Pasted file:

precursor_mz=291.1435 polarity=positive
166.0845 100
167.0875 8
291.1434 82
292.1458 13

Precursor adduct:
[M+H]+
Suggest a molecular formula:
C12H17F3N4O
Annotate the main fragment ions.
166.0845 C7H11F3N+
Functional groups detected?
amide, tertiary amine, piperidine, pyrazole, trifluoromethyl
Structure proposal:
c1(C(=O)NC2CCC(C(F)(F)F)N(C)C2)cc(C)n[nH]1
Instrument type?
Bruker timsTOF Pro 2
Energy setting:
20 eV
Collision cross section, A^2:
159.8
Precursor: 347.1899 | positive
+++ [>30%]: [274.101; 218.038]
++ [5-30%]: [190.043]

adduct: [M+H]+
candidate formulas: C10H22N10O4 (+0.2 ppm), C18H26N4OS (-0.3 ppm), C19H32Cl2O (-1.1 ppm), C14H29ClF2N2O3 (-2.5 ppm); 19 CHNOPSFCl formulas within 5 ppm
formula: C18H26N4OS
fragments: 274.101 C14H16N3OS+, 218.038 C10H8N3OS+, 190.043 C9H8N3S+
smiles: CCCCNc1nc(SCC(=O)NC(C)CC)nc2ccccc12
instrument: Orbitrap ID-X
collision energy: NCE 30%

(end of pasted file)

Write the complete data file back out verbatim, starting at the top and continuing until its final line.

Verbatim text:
precursor_mz=291.1435 polarity=positive
166.0845 100
167.0875 8
291.1434 82
292.1458 13

Precursor adduct:
[M+H]+
Suggest a molecular formula:
C12H17F3N4O
Annotate the main fragment ions.
166.0845 C7H11F3N+
Functional groups detected?
amide, tertiary amine, piperidine, pyrazole, trifluoromethyl
Structure proposal:
c1(C(=O)NC2CCC(C(F)(F)F)N(C)C2)cc(C)n[nH]1
Instrument type?
Bruker timsTOF Pro 2
Energy setting:
20 eV
Collision cross section, A^2:
159.8
Precursor: 347.1899 | positive
+++ [>30%]: [274.101; 218.038]
++ [5-30%]: [190.043]

adduct: [M+H]+
candidate formulas: C10H22N10O4 (+0.2 ppm), C18H26N4OS (-0.3 ppm), C19H32Cl2O (-1.1 ppm), C14H29ClF2N2O3 (-2.5 ppm); 19 CHNOPSFCl formulas within 5 ppm
formula: C18H26N4OS
fragments: 274.101 C14H16N3OS+, 218.038 C10H8N3OS+, 190.043 C9H8N3S+
smiles: CCCCNc1nc(SCC(=O)NC(C)CC)nc2ccccc12
instrument: Orbitrap ID-X
collision energy: NCE 30%